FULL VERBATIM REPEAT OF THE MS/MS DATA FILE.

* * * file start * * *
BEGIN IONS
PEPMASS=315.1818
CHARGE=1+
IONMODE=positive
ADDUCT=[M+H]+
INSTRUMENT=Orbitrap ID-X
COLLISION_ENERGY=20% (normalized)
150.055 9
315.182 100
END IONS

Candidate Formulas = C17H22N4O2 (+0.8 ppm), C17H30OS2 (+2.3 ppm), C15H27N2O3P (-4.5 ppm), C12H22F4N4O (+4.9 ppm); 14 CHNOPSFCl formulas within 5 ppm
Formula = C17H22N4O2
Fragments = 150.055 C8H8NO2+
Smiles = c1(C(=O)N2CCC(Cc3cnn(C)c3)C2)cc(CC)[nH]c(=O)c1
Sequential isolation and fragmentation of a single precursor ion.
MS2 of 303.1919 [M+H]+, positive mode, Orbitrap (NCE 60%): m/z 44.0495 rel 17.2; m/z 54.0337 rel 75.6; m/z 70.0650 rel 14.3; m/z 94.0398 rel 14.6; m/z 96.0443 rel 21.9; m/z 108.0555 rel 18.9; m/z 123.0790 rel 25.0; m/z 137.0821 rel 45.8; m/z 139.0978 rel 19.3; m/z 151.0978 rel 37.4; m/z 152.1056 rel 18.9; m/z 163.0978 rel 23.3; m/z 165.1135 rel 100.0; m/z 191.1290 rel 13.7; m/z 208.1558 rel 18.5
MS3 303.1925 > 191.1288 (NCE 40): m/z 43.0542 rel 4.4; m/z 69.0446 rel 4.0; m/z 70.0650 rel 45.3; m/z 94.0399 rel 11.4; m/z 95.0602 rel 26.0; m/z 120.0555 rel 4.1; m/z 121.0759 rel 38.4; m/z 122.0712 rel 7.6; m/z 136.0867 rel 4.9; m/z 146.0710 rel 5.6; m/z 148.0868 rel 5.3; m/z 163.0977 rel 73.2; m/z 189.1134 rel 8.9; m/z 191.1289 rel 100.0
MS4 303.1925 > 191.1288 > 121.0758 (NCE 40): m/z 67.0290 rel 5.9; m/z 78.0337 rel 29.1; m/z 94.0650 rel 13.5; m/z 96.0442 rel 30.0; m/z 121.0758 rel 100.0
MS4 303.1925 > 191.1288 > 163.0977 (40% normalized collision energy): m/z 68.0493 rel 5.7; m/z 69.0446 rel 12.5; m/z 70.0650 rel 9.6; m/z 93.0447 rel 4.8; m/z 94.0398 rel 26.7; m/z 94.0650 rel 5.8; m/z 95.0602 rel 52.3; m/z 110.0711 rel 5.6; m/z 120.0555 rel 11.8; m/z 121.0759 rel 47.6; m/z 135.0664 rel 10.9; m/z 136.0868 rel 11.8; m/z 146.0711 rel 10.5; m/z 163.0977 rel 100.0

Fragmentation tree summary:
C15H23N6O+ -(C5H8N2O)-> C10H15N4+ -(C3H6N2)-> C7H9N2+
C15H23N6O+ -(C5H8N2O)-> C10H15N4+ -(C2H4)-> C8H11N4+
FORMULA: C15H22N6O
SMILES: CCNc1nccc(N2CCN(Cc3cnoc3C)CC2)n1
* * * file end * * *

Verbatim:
BEGIN IONS
PEPMASS=315.1818
CHARGE=1+
IONMODE=positive
ADDUCT=[M+H]+
INSTRUMENT=Orbitrap ID-X
COLLISION_ENERGY=20% (normalized)
150.055 9
315.182 100
END IONS

Candidate Formulas = C17H22N4O2 (+0.8 ppm), C17H30OS2 (+2.3 ppm), C15H27N2O3P (-4.5 ppm), C12H22F4N4O (+4.9 ppm); 14 CHNOPSFCl formulas within 5 ppm
Formula = C17H22N4O2
Fragments = 150.055 C8H8NO2+
Smiles = c1(C(=O)N2CCC(Cc3cnn(C)c3)C2)cc(CC)[nH]c(=O)c1
Sequential isolation and fragmentation of a single precursor ion.
MS2 of 303.1919 [M+H]+, positive mode, Orbitrap (NCE 60%): m/z 44.0495 rel 17.2; m/z 54.0337 rel 75.6; m/z 70.0650 rel 14.3; m/z 94.0398 rel 14.6; m/z 96.0443 rel 21.9; m/z 108.0555 rel 18.9; m/z 123.0790 rel 25.0; m/z 137.0821 rel 45.8; m/z 139.0978 rel 19.3; m/z 151.0978 rel 37.4; m/z 152.1056 rel 18.9; m/z 163.0978 rel 23.3; m/z 165.1135 rel 100.0; m/z 191.1290 rel 13.7; m/z 208.1558 rel 18.5
MS3 303.1925 > 191.1288 (NCE 40): m/z 43.0542 rel 4.4; m/z 69.0446 rel 4.0; m/z 70.0650 rel 45.3; m/z 94.0399 rel 11.4; m/z 95.0602 rel 26.0; m/z 120.0555 rel 4.1; m/z 121.0759 rel 38.4; m/z 122.0712 rel 7.6; m/z 136.0867 rel 4.9; m/z 146.0710 rel 5.6; m/z 148.0868 rel 5.3; m/z 163.0977 rel 73.2; m/z 189.1134 rel 8.9; m/z 191.1289 rel 100.0
MS4 303.1925 > 191.1288 > 121.0758 (NCE 40): m/z 67.0290 rel 5.9; m/z 78.0337 rel 29.1; m/z 94.0650 rel 13.5; m/z 96.0442 rel 30.0; m/z 121.0758 rel 100.0
MS4 303.1925 > 191.1288 > 163.0977 (40% normalized collision energy): m/z 68.0493 rel 5.7; m/z 69.0446 rel 12.5; m/z 70.0650 rel 9.6; m/z 93.0447 rel 4.8; m/z 94.0398 rel 26.7; m/z 94.0650 rel 5.8; m/z 95.0602 rel 52.3; m/z 110.0711 rel 5.6; m/z 120.0555 rel 11.8; m/z 121.0759 rel 47.6; m/z 135.0664 rel 10.9; m/z 136.0868 rel 11.8; m/z 146.0711 rel 10.5; m/z 163.0977 rel 100.0

Fragmentation tree summary:
C15H23N6O+ -(C5H8N2O)-> C10H15N4+ -(C3H6N2)-> C7H9N2+
C15H23N6O+ -(C5H8N2O)-> C10H15N4+ -(C2H4)-> C8H11N4+
FORMULA: C15H22N6O
SMILES: CCNc1nccc(N2CCN(Cc3cnoc3C)CC2)n1